Pm Christie Faces A Daunting Task

RETURNING TO the helm of state after five years to ponder what went wrong in his first five years in office, Prime Minister Perry Christie has promised to do his “very best.”

No more can be asked of any man, but Mr Christie has inflicted upon himself a heavy burden of promises of what he plans to deliver in his first 100 days in office. To do this he cannot spend weeks consulting before a decision is made. Once made, efficient execution must follow and the train of cause and effect must keep moving to a satisfactory conclusion.

No longer should Bahamians have to read a letter from an investor that ends with the words… “If we cannot achieve the early February timeframe for accomplishing the above, I will have to inform (the principals) that, despite my best efforts these past three odd years, the Government of the Commonwealth of the Bahamas has failed me. I certainly do not want to be known as the developer (and I’m certain you don’t want to be known as the Prime Minister) that lost (the investment). Today more than ever before, I need your unambiguous support, Mr. Prime Minister.”

This letter referred to a large investment that was being negotiated for much of Mr Christie’s five-year term in office – right up to two days before the 2007 election, which he lost. Negotiations for this development were eventually completed by the Ingraham government and it is now well on its way to completion.

The loss of the government in 2007 so shocked the dismissed Christie government that the PLP commissioned a firm of experts to find out what went wrong.

Their report advised the PLP to cleanse itself of its scandal-ridden reputation. It had to take, said the report, “concrete actions that convey its seriousness about purging corruption from the party and state.” The perception among voters, it said, was that the PLP was “more focused on doing things that benefit its own politicians than for people.”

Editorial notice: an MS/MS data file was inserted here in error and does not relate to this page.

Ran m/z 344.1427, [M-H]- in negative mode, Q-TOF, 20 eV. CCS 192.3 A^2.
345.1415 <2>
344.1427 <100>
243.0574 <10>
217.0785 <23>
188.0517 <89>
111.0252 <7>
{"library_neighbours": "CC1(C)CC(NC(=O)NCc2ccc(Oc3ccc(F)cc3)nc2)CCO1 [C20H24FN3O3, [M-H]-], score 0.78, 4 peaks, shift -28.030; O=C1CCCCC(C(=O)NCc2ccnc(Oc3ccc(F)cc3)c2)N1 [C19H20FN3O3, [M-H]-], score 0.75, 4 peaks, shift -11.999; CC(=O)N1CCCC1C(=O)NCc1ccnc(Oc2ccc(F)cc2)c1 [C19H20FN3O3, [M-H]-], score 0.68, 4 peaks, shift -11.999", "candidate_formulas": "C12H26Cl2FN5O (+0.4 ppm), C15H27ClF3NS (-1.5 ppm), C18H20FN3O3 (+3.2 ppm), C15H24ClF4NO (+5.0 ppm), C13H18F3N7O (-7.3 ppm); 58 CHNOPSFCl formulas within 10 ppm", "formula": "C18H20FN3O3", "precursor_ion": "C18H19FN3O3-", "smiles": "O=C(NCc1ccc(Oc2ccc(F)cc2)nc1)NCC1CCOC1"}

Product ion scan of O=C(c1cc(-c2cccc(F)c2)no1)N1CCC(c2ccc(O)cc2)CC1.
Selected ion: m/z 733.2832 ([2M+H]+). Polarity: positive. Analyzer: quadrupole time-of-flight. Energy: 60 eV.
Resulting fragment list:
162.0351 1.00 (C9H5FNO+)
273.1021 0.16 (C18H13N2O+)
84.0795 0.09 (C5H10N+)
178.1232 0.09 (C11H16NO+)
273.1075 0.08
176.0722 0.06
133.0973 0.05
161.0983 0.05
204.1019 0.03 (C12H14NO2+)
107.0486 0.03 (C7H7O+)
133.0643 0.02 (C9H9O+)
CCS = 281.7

Mr Christie’s misfortune on this, his second chance, is that he enters his new term with much the same baggage that he had in his first. This is where he has to work hard on his leadership style, which the report found was perceived as “weakness.”

To succeed, said the Greenberg Quinlan Rosher report, Mr Christie has to be seen as “a forceful, decisive leader.”

A pleasant man, who wants to be liked, Mr Christie was considered a push over by a headstrong cabinet, members of which acted as though they were mini-governments unto themselves. They were like a handful of pint-sized Sputniks firing off in every direction on their own little missions, ostensibly on behalf of the Bahamas government. Mr Christie can start by cutting their travel, and as a consequence their travel expenses.

Mr Christie has to be seen as leading from the front, not being pushed from behind. And when his ministers do wrong, let God deal with forgiveness. It is Mr Christie’s duty, in an effort to raise the integrity and moral standards of this country, to administer punishment. Punishment should be swift and decisive and administered in such a way that there is no mistaking who is in charge. Mr Christie has to remember, it is more important to be respected than to be loved. If he can get over this desire to be popular, he might eventually change his profile.

With at least 14 projects to accomplish in the next 100 days, Mr Christie has no time for long, drawn out talk sessions that deteriorate into social chat-room banter. Business is business and it must get done efficiently. He should keep his 100-day calendar on his wall and follow it diligently.

In his 200-page “Vision 2030” Mr Christie said he plans to conduct a referendum on gambling. His much talked-about Urban Renewal programme, which to hear him and his supporters tell it is the panacea to all the country’s problems – especially crime — will be relaunched. He plans to double the budget for education.